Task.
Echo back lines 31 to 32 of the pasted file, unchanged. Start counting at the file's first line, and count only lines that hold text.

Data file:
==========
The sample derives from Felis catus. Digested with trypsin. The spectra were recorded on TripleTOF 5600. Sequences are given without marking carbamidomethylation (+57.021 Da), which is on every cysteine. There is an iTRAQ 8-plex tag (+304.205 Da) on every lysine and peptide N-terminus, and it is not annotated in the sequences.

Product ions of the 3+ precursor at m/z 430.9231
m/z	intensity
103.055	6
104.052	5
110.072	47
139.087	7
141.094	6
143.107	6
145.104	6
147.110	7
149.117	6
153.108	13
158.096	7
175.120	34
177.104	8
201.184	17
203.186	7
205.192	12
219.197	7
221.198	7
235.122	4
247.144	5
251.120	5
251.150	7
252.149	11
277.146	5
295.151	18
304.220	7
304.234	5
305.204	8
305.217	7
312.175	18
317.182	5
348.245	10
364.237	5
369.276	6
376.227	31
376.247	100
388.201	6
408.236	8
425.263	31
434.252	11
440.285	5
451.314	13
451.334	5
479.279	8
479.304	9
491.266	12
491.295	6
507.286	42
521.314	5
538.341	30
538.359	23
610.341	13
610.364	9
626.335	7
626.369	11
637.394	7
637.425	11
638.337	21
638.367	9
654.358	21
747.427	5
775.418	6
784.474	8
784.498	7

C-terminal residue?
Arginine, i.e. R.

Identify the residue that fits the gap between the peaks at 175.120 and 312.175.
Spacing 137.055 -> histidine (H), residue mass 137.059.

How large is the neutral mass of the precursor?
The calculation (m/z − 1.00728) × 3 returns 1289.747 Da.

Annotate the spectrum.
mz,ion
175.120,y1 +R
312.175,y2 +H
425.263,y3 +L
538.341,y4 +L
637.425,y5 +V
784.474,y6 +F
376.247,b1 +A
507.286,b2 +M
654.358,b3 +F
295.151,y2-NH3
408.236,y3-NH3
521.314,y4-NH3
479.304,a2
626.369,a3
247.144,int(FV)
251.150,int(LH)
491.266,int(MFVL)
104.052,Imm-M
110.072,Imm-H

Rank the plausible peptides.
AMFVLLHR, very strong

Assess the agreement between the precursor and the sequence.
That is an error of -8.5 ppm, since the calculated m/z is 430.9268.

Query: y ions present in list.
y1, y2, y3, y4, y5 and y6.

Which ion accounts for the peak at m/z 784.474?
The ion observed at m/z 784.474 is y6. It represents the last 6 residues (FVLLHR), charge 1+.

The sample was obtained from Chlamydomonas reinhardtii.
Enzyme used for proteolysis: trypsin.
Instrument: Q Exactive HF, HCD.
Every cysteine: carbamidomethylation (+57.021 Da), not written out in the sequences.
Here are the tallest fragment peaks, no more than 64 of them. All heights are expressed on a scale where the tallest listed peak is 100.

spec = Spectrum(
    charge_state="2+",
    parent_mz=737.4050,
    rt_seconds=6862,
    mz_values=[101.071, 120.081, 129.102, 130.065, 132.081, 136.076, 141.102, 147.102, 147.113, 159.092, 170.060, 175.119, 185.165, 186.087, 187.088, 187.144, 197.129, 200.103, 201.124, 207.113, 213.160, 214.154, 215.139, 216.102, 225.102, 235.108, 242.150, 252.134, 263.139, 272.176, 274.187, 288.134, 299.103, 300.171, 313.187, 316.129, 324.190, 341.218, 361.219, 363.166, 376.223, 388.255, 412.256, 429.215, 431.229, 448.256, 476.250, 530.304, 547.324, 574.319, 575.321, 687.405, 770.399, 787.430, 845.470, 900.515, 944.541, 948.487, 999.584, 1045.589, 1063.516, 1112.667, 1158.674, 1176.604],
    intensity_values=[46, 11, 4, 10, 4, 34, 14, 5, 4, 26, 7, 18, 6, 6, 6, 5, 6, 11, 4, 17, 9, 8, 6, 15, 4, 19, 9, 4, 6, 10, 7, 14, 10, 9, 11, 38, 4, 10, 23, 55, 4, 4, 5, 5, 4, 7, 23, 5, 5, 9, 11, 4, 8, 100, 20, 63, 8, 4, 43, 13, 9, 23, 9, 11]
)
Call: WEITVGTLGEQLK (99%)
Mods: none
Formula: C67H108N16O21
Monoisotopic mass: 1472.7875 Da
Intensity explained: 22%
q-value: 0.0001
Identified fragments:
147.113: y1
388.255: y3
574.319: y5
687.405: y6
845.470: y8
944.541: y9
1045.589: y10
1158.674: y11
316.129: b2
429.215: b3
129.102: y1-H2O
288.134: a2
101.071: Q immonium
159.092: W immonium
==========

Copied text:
305.204	8
305.217	7